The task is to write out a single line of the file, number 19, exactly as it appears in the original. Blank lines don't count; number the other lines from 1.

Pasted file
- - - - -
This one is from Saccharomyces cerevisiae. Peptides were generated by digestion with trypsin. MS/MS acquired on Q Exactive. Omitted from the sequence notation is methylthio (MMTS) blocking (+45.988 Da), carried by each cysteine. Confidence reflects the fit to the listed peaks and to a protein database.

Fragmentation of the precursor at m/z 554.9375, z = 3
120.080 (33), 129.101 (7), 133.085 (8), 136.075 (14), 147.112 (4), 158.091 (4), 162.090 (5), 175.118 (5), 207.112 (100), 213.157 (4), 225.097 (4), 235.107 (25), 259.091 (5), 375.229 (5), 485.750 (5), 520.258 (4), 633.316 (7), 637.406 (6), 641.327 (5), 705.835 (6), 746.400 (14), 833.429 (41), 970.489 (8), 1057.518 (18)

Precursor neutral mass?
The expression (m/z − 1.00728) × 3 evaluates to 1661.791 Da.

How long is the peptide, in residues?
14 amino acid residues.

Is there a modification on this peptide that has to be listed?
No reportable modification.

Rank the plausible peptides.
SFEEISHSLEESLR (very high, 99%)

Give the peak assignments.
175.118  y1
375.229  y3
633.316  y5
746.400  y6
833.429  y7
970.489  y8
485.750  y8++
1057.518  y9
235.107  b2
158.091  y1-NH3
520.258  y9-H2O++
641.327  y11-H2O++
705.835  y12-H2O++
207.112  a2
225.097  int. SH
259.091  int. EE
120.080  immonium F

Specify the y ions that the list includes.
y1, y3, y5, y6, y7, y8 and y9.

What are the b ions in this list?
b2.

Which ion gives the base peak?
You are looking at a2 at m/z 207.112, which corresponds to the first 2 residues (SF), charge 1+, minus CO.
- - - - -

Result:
485.750  y8++